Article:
Barbara Bush, wife and mother to presidents, has taught us another lesson this past week, and it is about how she chose to die. She taught us that palliative care and hospice care are different concepts, but she also taught us about the importance of an end of life plan. Let me start with the first.
Let me clarify that hospice care is reserved for patients who will face an end to treatment and wish to be comfortable. Palliative care is simply the “comfort care” we saw requested for Ms. Bush, but it can be for any patient about to embark on a difficult or painful treatment regimen. We deal with a lot of families of older loved ones who are faced with difficult diagnoses. If the diagnosis has a treatment option that may prove difficult or painful, doctors may suggest palliative care. And that is when some family members may freak out just a bit… not an exaggeration. Yes, they may freak out because there is an association between palliative care and end of life, or hospice care.
So what we saw for the former first lady was a care plan that included anything she needed to simply die comfortably, hospice care, but they did refer to it as comfort care. Ms. Bush was able to make her own decision at the point when a choice needed to be made, but so many people will not get that chance. This is also why it is important for families to have a discussion about the “what if scenarios” that families may face. What if there is no hope for recovery? What if the patient will not regain consciousness to make a decision about how to cope with a potentially painful end of life?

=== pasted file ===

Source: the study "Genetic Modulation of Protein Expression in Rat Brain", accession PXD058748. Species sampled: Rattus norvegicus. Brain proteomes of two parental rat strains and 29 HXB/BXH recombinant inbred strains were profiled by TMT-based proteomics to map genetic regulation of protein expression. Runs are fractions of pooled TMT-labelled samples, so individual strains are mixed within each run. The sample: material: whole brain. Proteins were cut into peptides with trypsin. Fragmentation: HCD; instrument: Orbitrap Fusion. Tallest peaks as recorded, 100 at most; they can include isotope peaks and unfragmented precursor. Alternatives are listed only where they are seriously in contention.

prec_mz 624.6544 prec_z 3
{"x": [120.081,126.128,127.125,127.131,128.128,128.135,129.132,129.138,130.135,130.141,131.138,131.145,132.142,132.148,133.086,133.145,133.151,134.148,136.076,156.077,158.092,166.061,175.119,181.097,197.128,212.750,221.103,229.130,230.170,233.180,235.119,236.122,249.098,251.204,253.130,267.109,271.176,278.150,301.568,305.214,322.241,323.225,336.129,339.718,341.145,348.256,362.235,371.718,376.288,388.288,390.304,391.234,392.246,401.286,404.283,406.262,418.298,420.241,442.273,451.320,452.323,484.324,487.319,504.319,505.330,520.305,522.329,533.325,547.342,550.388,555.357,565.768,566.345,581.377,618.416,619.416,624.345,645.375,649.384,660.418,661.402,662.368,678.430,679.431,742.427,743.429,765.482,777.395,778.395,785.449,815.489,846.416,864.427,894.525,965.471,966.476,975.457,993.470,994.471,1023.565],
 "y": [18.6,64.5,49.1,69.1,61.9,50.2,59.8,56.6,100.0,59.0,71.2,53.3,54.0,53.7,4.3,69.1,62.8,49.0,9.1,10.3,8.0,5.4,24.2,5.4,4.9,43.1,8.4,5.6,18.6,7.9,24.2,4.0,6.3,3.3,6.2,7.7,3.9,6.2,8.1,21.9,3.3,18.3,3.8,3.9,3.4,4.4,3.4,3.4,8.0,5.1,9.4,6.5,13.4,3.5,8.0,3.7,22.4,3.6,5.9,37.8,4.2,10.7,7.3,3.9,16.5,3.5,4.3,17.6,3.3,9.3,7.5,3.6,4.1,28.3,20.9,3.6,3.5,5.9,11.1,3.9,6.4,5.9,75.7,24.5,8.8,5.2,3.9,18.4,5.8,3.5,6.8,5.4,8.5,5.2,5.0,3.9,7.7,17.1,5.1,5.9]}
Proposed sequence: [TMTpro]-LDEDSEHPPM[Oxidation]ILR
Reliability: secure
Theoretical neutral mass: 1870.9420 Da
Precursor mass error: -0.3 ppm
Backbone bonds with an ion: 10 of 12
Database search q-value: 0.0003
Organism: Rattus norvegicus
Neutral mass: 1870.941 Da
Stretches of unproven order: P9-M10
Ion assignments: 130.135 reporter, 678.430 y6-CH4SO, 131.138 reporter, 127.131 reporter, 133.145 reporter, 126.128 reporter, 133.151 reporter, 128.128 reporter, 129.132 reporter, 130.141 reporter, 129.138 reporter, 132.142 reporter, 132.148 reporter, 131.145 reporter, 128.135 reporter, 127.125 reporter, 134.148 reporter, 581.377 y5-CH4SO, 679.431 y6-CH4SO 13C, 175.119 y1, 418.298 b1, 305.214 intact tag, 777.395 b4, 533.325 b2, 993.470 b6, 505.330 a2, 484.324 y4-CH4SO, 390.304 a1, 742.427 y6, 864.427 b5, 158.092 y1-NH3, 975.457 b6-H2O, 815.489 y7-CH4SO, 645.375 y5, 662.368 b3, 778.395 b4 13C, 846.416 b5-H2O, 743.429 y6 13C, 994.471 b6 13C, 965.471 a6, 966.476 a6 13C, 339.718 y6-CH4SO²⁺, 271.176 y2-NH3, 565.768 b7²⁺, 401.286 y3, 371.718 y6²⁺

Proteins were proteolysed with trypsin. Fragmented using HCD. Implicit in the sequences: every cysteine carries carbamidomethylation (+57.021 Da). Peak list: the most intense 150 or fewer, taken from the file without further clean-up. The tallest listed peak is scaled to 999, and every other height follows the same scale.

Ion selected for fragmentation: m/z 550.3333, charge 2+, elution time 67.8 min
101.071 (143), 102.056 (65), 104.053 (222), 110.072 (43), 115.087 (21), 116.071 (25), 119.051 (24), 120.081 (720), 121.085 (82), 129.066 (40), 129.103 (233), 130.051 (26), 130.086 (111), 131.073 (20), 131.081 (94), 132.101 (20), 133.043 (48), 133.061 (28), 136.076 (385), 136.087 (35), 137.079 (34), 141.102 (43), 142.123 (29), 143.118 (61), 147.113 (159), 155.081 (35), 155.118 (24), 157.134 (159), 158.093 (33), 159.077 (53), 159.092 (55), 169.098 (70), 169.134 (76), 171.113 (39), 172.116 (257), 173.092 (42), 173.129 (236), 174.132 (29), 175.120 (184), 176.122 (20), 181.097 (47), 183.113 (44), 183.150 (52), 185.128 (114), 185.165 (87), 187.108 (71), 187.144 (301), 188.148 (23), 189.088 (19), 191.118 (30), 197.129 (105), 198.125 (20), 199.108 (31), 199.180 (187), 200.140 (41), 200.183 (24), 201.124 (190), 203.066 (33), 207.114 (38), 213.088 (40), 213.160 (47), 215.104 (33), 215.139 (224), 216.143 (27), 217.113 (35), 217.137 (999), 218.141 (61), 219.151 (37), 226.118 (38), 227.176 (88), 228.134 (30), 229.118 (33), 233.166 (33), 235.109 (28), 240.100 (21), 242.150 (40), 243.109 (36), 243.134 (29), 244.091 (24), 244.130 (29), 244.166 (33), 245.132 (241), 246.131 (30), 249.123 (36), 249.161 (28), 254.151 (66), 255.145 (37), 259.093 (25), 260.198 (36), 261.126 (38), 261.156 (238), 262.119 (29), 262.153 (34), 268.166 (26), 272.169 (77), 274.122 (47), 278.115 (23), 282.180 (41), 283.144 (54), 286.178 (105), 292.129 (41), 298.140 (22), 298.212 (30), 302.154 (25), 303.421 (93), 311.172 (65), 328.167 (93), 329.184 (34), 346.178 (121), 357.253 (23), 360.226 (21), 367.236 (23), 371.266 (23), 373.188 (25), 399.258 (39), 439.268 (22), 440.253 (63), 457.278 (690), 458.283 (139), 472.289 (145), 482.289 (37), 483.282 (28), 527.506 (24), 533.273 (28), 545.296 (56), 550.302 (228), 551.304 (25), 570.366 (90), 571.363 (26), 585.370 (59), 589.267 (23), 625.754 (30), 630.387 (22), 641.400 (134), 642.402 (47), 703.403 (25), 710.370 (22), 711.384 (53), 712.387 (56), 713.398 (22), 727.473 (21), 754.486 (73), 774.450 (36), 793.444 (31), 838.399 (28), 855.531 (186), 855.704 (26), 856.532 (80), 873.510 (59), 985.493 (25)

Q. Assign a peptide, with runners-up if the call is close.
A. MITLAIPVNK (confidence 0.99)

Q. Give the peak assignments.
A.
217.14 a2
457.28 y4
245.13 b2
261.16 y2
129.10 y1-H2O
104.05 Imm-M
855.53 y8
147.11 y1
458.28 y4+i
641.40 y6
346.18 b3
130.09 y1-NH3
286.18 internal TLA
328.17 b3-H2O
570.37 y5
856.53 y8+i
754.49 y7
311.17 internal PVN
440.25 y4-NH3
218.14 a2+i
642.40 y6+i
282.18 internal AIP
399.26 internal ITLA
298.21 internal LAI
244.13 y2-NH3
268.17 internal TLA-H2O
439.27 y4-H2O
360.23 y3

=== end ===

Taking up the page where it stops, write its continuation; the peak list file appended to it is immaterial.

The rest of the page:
As an Aging Life Care professional, we talk about the importance of a care plan. A key element of a comprehensive care plan will be what to do if. ….If mom cannot make the choice for ending treatment…If dad’s dementia precludes dad’s own decision for comfort care.
We were told in Ms. Bush’s eulogies that she ended life pretty much on her terms. I would encourage us all in this country to make plans with family members that will assure the same level of comfort…that we should all end life on our own terms. If you have not already, it may be time to speak with your older loved one about what “their terms” are. You and they will be very gratified that you were sufficiently bold to start the conversation.
Charlotte Bishop is an Aging Life Care Advisor, Geriatric Care Manager and founder of Creative Care Management, certified professionals who are geriatric advocates, resources, counselors and friends to older adults and their families in metropolitan Chicago. She also is the co-author of How Do I Know You? A Caregiver’s Lifesaver for Dealing with Dementia.